HIST 410: Week 13

Dietary Dangers and Critiques

Not many people haven’t been on some kind of diet. How can we really evaluate whether any diet could be useful? Is there a “right” diet that we just haven’t found? Have we known it all along?

This week is about EVALUATING dietary advice and dietary CRITIQUE. As you know from the course SLOs, the course is all about learning to think critically about dietary advice, using history to gain a broad perspective on it. So now we turn our attention from evaluating the rhetoric of dietary advice to evaluating the rhetoric of dietary critique.

This week brings our last LAST DAILY READING REFLECTIONS! (but a longer one on Friday)

Don’t forget about the BIG POINTS for this week.

Mon 11/09

  • Last week was difficult; let’s take a breath. NOTHING TO DO FOR TODAY. Monday’s assignment moves to Wednesday and Wednesday’s assignment goes away.

Wed 11/11

I frequently ask you to read between the lines of our readings to look beyond the specific dietary advice to see what else an author might be telling us. We’ve done that mostly with older diet texts to see how they tell us something about diet culture at the time it was written. Today (and Friday) we’re reading a few relatively recent articles about contemporary fad diets, their appeal, and the scientific agreement/disagreement about their efficacy.

I think these are great articles (we read a lot of not great articles for various reasons in this class; it’s nice to get some actually nice ones, too) for many reasons. For one, each helps readers think more critically about a particular diet and the rationale behind it. But perhaps more importantly, they also give us some insightful ways about how our opinions about diets come to be formed. That’s what I encourage you to focus on—what can these tell us about dieting IN GENERAL?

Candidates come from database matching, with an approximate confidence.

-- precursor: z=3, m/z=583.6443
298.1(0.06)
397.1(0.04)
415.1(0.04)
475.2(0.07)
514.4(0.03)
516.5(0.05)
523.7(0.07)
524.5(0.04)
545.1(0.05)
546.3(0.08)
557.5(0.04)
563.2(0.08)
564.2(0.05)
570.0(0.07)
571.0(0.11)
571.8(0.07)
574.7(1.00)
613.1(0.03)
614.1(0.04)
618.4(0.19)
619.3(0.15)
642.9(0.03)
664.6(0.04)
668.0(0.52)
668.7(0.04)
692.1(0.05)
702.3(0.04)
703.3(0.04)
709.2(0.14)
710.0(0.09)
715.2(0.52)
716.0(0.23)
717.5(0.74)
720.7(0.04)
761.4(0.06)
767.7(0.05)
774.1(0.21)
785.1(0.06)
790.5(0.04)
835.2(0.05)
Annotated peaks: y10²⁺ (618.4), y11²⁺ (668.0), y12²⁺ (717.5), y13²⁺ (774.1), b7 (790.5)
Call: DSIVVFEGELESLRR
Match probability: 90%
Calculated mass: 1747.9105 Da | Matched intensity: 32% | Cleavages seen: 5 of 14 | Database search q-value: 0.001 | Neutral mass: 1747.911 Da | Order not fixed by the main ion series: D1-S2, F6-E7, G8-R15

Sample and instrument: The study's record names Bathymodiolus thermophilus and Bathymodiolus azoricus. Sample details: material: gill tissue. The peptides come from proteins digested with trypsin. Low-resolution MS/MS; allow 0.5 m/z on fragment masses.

At this point in the course we start to focus less on learning new stuff about diet and more on APPLYING how we’ve been learning to think about diet to various articles—stuff I think is representative in different ways of stuff we read all the time.

  • Michael Specter, Against the Grain (New Yorker, October 27, 2014). If you can only see the first few paragraphs and can’t figure out what’s going on, I’ve put this article in Zotero as well.

  • James Hamblin, Lectins Could Become the Next Gluten, (The Atlantic April 24, 2017).

Fri 11/13

I hope it’s no surprise for me to say that one of the main goals of this course is to sharpen your critical faculties regarding dietary advice, and frankly everything. This article is a mostly fun read but highly problematic in its rather superficial analysis, which makes it highly representative of stuff we see everyday. That also means it’s perfect for us to take a look at and probe a bit deeper.

Especially compared to Wednesday’s readings, this article isn’t very good, and that is PRECISELY why we’re reading it—so that we can EXPLAIN HOW it misses the mark. So unlike most readings in the course, it’s not something to learn from but something to facilitate a critical analysis exercise.